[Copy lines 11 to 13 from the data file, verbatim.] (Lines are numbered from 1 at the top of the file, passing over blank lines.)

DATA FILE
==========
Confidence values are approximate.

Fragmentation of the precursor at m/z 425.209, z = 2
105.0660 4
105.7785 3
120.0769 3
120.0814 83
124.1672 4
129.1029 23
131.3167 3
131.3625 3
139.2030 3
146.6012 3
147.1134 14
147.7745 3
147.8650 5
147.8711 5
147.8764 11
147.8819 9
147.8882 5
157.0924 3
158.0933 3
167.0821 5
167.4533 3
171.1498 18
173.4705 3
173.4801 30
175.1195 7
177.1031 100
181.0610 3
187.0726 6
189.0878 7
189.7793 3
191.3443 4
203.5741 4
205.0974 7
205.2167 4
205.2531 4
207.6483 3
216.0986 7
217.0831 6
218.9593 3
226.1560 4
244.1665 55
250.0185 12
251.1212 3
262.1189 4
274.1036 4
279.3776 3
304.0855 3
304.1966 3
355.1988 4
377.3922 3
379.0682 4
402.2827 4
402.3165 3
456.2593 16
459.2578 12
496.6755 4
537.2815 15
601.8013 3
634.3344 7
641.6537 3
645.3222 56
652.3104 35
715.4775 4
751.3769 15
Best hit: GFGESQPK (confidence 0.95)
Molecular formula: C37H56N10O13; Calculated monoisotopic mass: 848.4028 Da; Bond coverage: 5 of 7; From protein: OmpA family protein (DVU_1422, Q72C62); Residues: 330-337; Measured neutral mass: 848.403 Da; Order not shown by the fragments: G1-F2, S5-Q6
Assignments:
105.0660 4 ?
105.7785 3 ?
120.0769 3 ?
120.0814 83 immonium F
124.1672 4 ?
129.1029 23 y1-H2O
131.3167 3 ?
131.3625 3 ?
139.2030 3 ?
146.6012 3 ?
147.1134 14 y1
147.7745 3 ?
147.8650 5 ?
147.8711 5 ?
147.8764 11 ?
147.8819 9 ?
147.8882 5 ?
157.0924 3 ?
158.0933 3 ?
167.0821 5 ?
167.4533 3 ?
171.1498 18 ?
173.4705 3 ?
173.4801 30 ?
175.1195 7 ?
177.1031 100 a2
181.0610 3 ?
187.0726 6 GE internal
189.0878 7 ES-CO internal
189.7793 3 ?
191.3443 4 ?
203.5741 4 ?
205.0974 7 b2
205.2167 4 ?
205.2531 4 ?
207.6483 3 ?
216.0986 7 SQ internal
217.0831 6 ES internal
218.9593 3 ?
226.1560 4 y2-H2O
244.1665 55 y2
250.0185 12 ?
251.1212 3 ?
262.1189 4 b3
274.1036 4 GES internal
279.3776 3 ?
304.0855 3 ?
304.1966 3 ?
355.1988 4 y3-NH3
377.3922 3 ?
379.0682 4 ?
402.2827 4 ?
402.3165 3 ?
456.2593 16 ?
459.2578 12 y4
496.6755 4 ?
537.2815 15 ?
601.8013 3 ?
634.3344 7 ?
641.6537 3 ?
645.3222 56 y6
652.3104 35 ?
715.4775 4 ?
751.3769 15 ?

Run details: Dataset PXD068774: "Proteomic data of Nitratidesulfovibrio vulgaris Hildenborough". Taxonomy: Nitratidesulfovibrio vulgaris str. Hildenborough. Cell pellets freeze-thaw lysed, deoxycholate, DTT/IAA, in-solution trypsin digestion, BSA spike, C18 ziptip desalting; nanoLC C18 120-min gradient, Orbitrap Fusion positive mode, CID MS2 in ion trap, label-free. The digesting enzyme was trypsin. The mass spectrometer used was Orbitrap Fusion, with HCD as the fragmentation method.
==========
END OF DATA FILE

139.2030 3
146.6012 3
147.1134 14